When was your last religious conversation?

Pope Francis talks with Patriarch Efrem II of the Syriac-Orthodox Church as religious leaders arrive for an interfaith peace gathering outside the Basilica of St. Francis in Assisi, Italy, Sept. 20, 2016. The pope and other religious leaders participated in the event that marked the 30th anniversary of St. John Paul II's Assisi interfaith peace gathering. (CNS photo/Paul Haring)

A 2019 Gallup survey showed that as few as 4 percent of Americans had a conversation about religion with their family and friends in the prior week. America wanted to hear stories about the last time our readers had a religious conversation. We asked: “Who was it with? When was it? As much as you can share, what was it about?”

My last conversation about religion was two days ago, with an evangelical friend over beers at Wooden Cask Brewery in Newport, Ky. Ostensibly, the impetus for our discussion was the pastor and author Rob Bell and the notion of universal salvation.


As we drained our brews, however, the dialogue evolved to encompass our comparative thoughts as Catholic and Protestant on orthodoxy, reconciling spiritual with practical life and God’s holiness as a defining feature of his relationship to humanity.

Chris Kuennen
Yellow Springs, Ohio

In the past two weeks I’ve answered questions about death from my mom, who has Alzheimer’s. While I am Catholic, my mom does not associate herself with any religion, although she was the one who helped me study catechism while enrolled at a local Catholic elementary school. She (more than my dad, who was Catholic) attended all the pertinent and important sacrificial rites of childhood.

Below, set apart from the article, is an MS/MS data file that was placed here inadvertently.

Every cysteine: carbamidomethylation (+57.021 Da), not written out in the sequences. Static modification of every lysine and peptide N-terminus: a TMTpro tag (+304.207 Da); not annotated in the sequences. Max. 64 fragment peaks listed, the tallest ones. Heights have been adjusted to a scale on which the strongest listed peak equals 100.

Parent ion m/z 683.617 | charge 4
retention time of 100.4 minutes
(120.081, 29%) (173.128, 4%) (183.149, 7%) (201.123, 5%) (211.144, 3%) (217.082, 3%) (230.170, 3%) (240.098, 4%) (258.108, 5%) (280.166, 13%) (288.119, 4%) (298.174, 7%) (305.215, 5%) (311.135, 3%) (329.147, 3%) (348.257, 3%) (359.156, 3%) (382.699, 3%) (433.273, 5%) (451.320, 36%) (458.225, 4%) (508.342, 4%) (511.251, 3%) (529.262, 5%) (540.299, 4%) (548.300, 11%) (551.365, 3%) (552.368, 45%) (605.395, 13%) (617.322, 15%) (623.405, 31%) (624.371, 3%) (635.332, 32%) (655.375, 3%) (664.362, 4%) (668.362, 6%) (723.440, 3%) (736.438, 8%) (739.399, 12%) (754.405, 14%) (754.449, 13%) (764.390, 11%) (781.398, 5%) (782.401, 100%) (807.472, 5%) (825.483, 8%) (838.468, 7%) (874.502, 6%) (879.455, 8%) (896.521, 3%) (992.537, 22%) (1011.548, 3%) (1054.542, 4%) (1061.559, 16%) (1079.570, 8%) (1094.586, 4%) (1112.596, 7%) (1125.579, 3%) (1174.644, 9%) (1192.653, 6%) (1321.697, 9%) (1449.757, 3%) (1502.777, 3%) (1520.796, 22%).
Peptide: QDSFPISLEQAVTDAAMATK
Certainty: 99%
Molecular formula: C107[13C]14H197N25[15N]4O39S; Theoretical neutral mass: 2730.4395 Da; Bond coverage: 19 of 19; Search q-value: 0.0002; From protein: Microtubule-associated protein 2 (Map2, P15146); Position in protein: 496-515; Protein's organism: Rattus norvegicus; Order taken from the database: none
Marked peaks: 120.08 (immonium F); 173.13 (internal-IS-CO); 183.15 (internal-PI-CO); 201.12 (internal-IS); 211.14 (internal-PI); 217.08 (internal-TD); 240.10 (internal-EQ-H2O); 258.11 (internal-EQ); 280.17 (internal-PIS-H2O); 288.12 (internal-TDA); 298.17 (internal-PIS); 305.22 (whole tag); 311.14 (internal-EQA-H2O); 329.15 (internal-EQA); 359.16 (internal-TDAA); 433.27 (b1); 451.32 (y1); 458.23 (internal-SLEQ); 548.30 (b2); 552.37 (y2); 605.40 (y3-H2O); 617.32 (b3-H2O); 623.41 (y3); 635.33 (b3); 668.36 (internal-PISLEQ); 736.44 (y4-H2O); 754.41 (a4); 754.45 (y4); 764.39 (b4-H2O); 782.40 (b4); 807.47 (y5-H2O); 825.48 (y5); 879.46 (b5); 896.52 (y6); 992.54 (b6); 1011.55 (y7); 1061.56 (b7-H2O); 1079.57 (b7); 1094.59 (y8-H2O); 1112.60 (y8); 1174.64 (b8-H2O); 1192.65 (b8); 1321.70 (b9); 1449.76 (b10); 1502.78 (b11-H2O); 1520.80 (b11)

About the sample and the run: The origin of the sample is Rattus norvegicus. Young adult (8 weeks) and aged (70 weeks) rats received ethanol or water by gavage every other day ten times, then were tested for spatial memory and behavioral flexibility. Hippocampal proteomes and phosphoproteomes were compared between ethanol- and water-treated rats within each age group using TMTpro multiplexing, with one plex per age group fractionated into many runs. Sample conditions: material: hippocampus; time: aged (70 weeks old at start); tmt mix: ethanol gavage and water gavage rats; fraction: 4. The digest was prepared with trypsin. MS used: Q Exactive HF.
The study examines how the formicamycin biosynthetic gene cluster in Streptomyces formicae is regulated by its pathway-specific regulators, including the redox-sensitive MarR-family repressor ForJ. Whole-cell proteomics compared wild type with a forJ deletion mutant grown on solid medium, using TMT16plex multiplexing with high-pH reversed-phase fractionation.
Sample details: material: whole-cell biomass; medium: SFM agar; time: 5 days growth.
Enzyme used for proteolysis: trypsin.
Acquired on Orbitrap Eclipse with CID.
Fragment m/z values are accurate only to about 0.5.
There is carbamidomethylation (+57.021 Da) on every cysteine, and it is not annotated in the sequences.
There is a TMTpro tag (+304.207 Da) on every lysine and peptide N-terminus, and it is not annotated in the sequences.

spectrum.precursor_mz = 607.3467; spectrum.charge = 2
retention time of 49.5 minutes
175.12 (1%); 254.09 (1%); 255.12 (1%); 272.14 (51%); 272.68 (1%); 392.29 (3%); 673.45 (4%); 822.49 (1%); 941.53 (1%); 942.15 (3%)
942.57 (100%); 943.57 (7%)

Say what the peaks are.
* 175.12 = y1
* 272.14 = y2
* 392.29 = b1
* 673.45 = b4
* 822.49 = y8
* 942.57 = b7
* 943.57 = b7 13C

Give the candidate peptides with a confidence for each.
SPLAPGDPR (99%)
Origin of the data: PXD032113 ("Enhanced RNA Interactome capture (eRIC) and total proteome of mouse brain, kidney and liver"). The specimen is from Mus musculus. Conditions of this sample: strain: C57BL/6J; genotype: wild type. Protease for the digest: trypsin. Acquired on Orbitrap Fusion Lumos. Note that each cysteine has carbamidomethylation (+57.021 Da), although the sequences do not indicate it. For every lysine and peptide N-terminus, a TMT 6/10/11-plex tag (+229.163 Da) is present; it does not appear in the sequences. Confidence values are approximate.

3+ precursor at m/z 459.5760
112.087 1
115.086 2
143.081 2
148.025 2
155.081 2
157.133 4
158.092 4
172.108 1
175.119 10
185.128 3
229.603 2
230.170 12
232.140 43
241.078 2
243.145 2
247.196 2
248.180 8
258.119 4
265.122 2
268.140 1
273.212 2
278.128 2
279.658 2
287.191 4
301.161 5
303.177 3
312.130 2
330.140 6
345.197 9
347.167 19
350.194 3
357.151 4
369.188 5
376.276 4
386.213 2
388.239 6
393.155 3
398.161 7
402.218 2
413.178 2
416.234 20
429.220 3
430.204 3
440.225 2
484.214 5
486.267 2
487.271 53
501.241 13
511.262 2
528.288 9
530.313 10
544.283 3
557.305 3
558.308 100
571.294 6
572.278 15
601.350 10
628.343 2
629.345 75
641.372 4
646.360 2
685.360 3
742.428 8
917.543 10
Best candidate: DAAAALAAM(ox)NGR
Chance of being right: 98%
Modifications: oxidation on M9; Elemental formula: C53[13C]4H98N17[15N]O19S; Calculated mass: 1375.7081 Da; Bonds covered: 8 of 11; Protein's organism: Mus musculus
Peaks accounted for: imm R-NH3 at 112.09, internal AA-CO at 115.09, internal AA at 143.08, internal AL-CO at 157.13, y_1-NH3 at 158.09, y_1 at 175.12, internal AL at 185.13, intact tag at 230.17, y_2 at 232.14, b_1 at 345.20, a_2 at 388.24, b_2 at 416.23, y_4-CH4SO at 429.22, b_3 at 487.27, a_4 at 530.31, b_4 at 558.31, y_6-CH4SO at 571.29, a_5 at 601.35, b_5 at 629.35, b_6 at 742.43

Mom is now faced with her mortality and had asked me questions about what will happen to her when she dies. I desperately want my mom to be at peace because she has not had a very peaceful life. So I told her she had nothing to fear, that I know she will go straight to heaven and be greeted by her loved ones and friends that have passed before her. She cried and wanted to know how I was so sure.

I told her because she’s a good person who has lived a good life and has been generous. She cried throughout, asking questions and listening to me. I hope that she absorbed some of the serenity and peacefulness that I’ve prayed for her to have in these last weeks and months.

Karen Kilmer 
Enumclaw, Wash.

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A week or so ago, I discussed with my brother about the continuing revelations of the scandals involving predatory priests. We both had the same concern. When will this end? The foundation of our church is gravely damaged.

James Huse
Arlington, Va.

This past weekend we described to our children and grandchildren that we stayed in a Muslim neighborhood during our recent visit to Jerusalem and the Holy Land. The call to prayer several times a day was strikingly loud. Yet we were heartened by watching people pray, and it reminded us to pray too. We were treated with kindness by people of all faiths.

We were fed delicious food and even invited by [a man named] Moses to his home for dinner. I was cursed by one beggar and blessed and kissed on both cheeks by another. I wasn’t sure what my kids and grandkids would think, but they were fascinated that our Jewish tour guides carried Hebrew New Testaments and had us read the Gospel readings associated with the places we were visiting.

I think my kids were curious that we were respectful of the religious practices of other faiths.

Mary Straetmans
Atlanta, Ga.

I asked two coworkers to go to their corners during a conversation that was within earshot of customers. One is agnostic, the other evangelical. A third coworker had brought up the difference between deist and theist, which ignited their debate.

Timothy Siragusa
Omaha, Neb.

[My most recent religious conversation was with] my son-in-law and daughter. We compared the Muslim faith to my Catholic faith and discussed fasting. My 6-year-old granddaughter tells me about Allah.

Laurel Freeborg
Portland, Ore.

My last conversation about religion was with a colleague at work. It was about God’s presence and action in our lives and how to discern who God is calling us to be and what God is asking us to do.

Mary Ellen Mahon
Manchester, N.H.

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